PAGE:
Modular synths – down the rabbit hole for the win!

Written by Harvey Summers

Harvey Summers is an English composer, producer and sound engineer with over 30 years experience.

April 19, 2021

Ever since I first sat on the floor of the local music shop, aged 5, while my father discussed drums with the owner, and I played with an EDP Wasp Deluxe, I fell in love with electronic machines which made noises. That was a pivotal moment for me. Growing up, I found a few family friends had analog synthesisers. I was rarely allowed to touch them but they intrigued me. By the age of 11, I’d decided I wanted in. I saved up and contributed that money towards my Christmas present that year (we weren’t wealthy), and got a cheap Yamaha PSS-170 keyboard. It wasn’t the analog synth I’d fallen in love with but it was a start. In fact, it was this which really started me thinking about music as well as just ‘sounds’. I’d been dabbling with electronics as a hobby for years and loved anything futuristic or vaguely sci-fi. Now, it seemed, those interests were finding a home. This was the beginning of my love affair with music and technology.


Through my school years, I planned synth builds which never came to fruition, purchased a number of second hand synths which were very cheap back then, I had a Moog Prodigy, Roland MC202, Sequential Pro-1 and was gifted a faulty Polymoog! I even had a TR808 drum machine. I sold all of these now highly sought after machines for peanuts at the start of the digital revolution. I had no idea they would be worth ten times what I’d sold them for just several years later.


My love of these machines never left but like many, my setup was mostly digital throughout the 90’s and 00’s. Only when I embarked upon my ‘Moon’ album at the beginning of 2020 did I finally decide it was time to go analog again! And my timing couldn’t have been better. Although all of those vintage classics were then way over priced and out of reach, companies like Behringer had started making very good and remarkably cheap clones of the classics I knew and loved. I was able to buy the Poly D (a minimoog clone), K2 (MS20), Pro-1, Odyssey and even their clone of the WASP Deluxe which had started it all. But perhaps most exciting of all, they began releasing their cloned Moog System 55 modular series in Eurorack format. It was now possible to build a dream modular synth for the price I’d pay for one or two single modules if I’d bought originals. As a newbie to eurorack, it was a commitment I was only too happy to make!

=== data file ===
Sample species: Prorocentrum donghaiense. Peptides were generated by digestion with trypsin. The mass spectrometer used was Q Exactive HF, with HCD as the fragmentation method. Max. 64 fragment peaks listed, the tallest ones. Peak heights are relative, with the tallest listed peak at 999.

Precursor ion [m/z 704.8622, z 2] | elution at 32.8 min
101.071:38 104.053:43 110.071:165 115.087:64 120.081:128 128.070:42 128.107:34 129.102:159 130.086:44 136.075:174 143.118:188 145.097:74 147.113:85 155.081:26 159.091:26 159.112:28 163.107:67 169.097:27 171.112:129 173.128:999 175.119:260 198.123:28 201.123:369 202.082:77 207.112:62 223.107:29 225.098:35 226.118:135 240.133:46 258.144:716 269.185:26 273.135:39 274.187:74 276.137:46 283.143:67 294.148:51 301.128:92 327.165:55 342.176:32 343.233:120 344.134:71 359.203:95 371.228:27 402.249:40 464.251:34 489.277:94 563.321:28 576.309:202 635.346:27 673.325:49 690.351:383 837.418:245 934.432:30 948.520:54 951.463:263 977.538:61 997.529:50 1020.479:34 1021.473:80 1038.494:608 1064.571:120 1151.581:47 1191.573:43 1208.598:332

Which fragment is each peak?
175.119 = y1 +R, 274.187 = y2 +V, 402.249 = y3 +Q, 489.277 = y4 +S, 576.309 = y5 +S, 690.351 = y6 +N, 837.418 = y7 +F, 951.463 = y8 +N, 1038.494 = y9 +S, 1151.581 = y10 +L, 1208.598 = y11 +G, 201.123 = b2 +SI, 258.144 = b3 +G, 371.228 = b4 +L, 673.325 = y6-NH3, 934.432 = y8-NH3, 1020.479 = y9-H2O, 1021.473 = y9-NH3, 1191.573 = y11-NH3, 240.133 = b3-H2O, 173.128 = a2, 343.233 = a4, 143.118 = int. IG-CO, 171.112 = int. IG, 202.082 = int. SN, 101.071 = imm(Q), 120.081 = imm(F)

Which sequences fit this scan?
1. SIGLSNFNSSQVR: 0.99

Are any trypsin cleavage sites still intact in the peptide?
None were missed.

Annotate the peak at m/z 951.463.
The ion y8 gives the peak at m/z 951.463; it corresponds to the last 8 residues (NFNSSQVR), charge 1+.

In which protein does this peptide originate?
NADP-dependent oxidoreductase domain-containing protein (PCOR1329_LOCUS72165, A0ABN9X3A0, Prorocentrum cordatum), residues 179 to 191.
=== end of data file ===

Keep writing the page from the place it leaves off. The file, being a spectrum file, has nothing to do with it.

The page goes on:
The system continues to expand as I’m adding Behringer’s ARP 2500 modules and several others from other manufacturers as I began to understand the possibilities and the limitations of what Behringer had to offer. I’m just now building a bigger power supply system as my modular monster has grown faster than anticipated! It looks gorgeous in its hand crafted walnut case, made for me by the wonderful Mark Johnson of Penny Hedge Designs. He also built an expansion case for me to bolt on top. Now it’s a towering 18u of 161hp.


All of the synths have featured heavily on my Moon album, alongside some wonderful digital machines including the ASM Hydrasynth and Korg’s Wavestate (I was a big fan of the original Wavestation). I also made use of a few virtual instruments – computer based versions of synths I couldn’t get my hands on including Arturia’s excellent V collection and Roland’s comprehensive suite too.


I’m excited to get cracking on my next project which will feature the vintage electronics even more. I have load of ideas and some themes in mind… maybe I should finish my Cellar Door project first though! It’s just so hard to exercise such restraint when surrounded by all these beautiful machines.


If you’d like to know more about my synths and setup, feel free to comment!


Since childhood, I’ve been fascinated with space, the moon and science. Lately, with the 50th anniversary of the historic moon landings, I got to thinking about those missions. Especially the pioneering and utterly remarkable Apollo 11. There were lots of great documentaries and movies around which had all further fired my imagination. At the same time, I was eager o return to another life-long love of mine, analog synthesisers.


So, I built the perfect little studio at home to create the sound of space in the late ‘60’s! Combining my orchestral writing with the electronics was key. I spent most of 2020 composing and recording this ‘movie without pictures’ which I would describe my own childhood imagined mission to the moon, as well as paying homage to the Apollo 11 mission. For the most part, the album follows the narrative of NASA’s mission. But I did take a few artistic liberties in order to expand upon certain ideas and themes such as “The Void” and “Spacewalk” etc.


Currently, the album has been ‘soft launched’ while I am talking with labels about a full release. So it’s exclusively available from my store, in 24-bit download, mp3, flac and very limited edition CD formats. It will be coming to iTunes and all the usual stores later in 2021.


I hope you’ll enjoy listening to the previews and checking out some of the related videos here. You can also preview the entire album before buying over at


Written by Harvey Summers

Harvey Summers is an English composer, producer and sound engineer with over 30 years experience.

April 19, 2021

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